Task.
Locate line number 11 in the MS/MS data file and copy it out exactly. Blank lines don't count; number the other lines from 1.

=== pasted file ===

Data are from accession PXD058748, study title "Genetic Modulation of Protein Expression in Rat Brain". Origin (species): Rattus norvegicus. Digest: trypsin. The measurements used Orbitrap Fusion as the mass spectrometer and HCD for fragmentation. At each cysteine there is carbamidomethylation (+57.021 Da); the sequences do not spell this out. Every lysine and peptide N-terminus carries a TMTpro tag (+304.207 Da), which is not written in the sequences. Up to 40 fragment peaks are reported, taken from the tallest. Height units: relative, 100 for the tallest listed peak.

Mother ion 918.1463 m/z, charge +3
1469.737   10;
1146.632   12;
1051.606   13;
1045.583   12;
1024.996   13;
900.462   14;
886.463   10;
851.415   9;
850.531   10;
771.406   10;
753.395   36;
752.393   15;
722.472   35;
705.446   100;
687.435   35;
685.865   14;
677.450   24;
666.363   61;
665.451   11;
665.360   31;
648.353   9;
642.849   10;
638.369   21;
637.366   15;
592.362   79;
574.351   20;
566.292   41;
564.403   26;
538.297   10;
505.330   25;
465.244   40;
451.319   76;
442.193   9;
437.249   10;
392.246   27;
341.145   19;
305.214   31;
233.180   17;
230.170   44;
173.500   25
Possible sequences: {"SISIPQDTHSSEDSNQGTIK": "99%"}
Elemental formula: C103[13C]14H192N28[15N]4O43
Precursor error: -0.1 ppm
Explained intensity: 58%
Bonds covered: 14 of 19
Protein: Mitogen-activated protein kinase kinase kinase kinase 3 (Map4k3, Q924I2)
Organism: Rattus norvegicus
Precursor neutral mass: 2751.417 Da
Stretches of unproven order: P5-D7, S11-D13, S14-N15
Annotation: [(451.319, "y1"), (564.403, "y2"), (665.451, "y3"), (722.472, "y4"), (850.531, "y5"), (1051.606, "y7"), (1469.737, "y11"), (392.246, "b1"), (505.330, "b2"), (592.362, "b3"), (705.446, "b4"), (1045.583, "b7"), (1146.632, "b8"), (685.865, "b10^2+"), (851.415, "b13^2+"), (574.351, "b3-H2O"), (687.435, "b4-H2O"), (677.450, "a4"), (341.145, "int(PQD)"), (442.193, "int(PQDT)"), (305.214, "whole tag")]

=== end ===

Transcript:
850.531   10;